updated 10/22/2004 3:12:09 PM ET 2004-10-22T19:12:09

A commuter plane that crashed while approaching an airport this week lacked an updated system that warns pilots who fly too low, equipment that will be required next year, investigators said.

Instead, the Corporate Airlines twin-engine turboprop had an earlier version of the terrain warning system that met current regulations, said Keith Holloway, a spokesman for the National Transportation Safety Board, or NTSB.

The 19-seat Jetstream 32 was en route from St. Louis to Kirksville Regional Airport in northeastern Missouri when it crashed Tuesday, killing 13 of the 15 people aboard. It was the worst civilian air crash in the United States since 21 people were killed Jan. 8, 2003, in a crash in Charlotte, N.C.

The role of the cockpit warning system was “just one of many aspects of the investigation,” Holloway said Friday.

Nothing suspicious on recorders
Information from the plane’s voice and data recorders and traffic control tapes suggested that the plane’s approach to the airport was routine, said Carol Carmody, who is leading the team of NTSB investigators.

The data show the plane descending steadily, then climbing slightly in the last four seconds, she said. Investigators were still determining exactly how far above the ground the plane was at that point.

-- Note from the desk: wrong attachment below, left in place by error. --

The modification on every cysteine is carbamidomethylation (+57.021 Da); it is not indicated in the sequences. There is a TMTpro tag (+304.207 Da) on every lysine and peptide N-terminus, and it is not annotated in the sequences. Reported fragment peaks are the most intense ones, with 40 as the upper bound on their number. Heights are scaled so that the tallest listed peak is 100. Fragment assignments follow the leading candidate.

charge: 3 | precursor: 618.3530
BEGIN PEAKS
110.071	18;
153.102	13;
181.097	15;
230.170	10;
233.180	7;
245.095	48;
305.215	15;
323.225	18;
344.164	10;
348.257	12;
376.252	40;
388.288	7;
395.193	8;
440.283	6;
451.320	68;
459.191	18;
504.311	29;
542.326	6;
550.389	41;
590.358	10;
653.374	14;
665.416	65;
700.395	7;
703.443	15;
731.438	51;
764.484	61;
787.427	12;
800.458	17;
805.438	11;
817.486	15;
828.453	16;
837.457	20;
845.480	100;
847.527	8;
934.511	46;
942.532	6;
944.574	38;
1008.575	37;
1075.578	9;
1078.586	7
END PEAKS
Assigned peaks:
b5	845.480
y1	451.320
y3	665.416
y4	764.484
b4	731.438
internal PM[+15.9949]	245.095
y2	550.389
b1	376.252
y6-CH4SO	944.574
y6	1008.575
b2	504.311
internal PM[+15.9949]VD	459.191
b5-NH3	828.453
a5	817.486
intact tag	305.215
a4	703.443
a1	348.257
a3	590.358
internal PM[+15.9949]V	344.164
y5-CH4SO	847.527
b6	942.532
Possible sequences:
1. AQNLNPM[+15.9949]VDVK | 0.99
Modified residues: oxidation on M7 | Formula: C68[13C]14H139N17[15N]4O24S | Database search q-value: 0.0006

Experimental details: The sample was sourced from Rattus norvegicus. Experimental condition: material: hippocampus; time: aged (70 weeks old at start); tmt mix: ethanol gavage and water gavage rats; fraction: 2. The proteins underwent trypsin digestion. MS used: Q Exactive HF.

The flight was the sixth of the day for the crew, who had been on duty nearly 15 hours that day, within limits approved by the Federal Aviation Administration, investigators said.

The FAA ordered the terrain-warning system to be installed by next March 29 in commercial planes with at least six seats. It displays the surrounding area on a cockpit screen. If the plane flies dangerously near the ground or an obstacle, such as a building, a computer-generated voice calls out a warning.

The older system shuts off automatically during landing.

A spokesman for Smyrna, Tenn.-based Corporate Airlines, which operated the flight under contract with American Airlines’ commuter service, said Friday that the new system had been installed in two of the 11 planes in service.

“They were complying with the regulations in place. It’s just sad that they hadn’t gotten around to doing it,” said John David, deputy chairman of the pilots union of the National Safety Committee for American Airline.

Little for investigators to go on
Carmody said the captain could be heard on the flight recording spotting the airport. “Thirteen seconds later there was the sound of an impact on the recording, and three seconds later the recording ended,” she said.

“There was no change in direction, speed or heading. There was no emergency call from the aircraft,” she said.

She would not speculate on whether the weather might have played a role in the crash. Skies were overcast and misting, with thunderstorms in the area.

The aircraft’s maintenance records over the last 30 days were “very unremarkable,” she said.

Most of the passengers were heading to a medical conference in Kirksville. The two survivors, Dr. John Krogh, 69, and his assistant, Wendy Bonham, 44, remained in the hospital. Carmody called their survival “remarkable.”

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